Why you may or may not be watching Netflix in HD

By: Ted Kritsonis

August 12, 2015

Streaming Netflix in HD may seem like standard practice, but there are caveats to how it works that may not always translate into the best picture quality on your TV or mobile device.

For starters, providers have to be certified in order to access Netflix’s HD streaming capability, which explains why some devices can and others can’t. For example, streaming boxes like the Apple TV, Google Nexus Player, Google Chromecast and Roku have HD access. So do a number of smart TVs from Samsung, LG, Sharp, Panasonic, Toshiba and Hisense. This also extends to certain game consoles, Blu-ray players, mobile devices and desktop Web browsers.

Third-party streaming boxes — usually Android-based — do not have HD access. That box from Satechi, Red Rhino, Minix, MyGica or another smaller manufacturer will be able to access the Android Netflix app, but will not play any of its content in HD, even if the hardware and Internet connection is more than capable of handling it.

The company wouldn’t comment on how it deems a manufacturer to be worthy of its HD streams.

Not every Netflix title is available in HD, and fewer still are available in 4K Ultra HD. For those that are, the company recommends average bandwidth of at least 5.0 megabits per second to achieve 720p resolution or better. Under your My Account profile, you will also need to ensure you’re set to “High” under Playback Settings. This does take up to 3GB of data per hour in HD, and up to 7GB per hour on 4K Ultra HD, so if you don’t have a large cap with your Internet Service Provider (ISP), it may be time to call and see about an upgrade.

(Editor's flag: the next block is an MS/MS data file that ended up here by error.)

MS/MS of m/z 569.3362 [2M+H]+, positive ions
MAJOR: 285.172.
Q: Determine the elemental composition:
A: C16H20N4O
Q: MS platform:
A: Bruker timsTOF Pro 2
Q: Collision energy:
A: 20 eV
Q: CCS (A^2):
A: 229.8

Your ISP may also play a role in what kind of quality you will watch. Netflix regularly monitors Canada’s top providers and ranks them based on average bandwidth.

It should be noted that quality is affected by time of day as well. Watching HD is much easier in the early afternoon on a weekday than it is in the evening or weekend at night. Larger markets with higher concentrations of users generally get these fluctuations, though it doesn’t seem to be quite as prominent in Canada as it has been in the United States, which has a much higher density in its major population centres.

Since Netflix also supports multiple user profiles on the same account, it is possible to have different quality settings for each one. This way, children can utilize a low or medium quality stream, while parents can use a higher one for the content they watch.

The company’s HD streams are not universal, nor even guaranteed to work every time, as is evidenced by the stamp of approval and bandwidth required. There isn’t much you can do if a certain product isn’t supported or if an ISP ranks poorly, other than putting your money where you feel you will get the most from your subscription.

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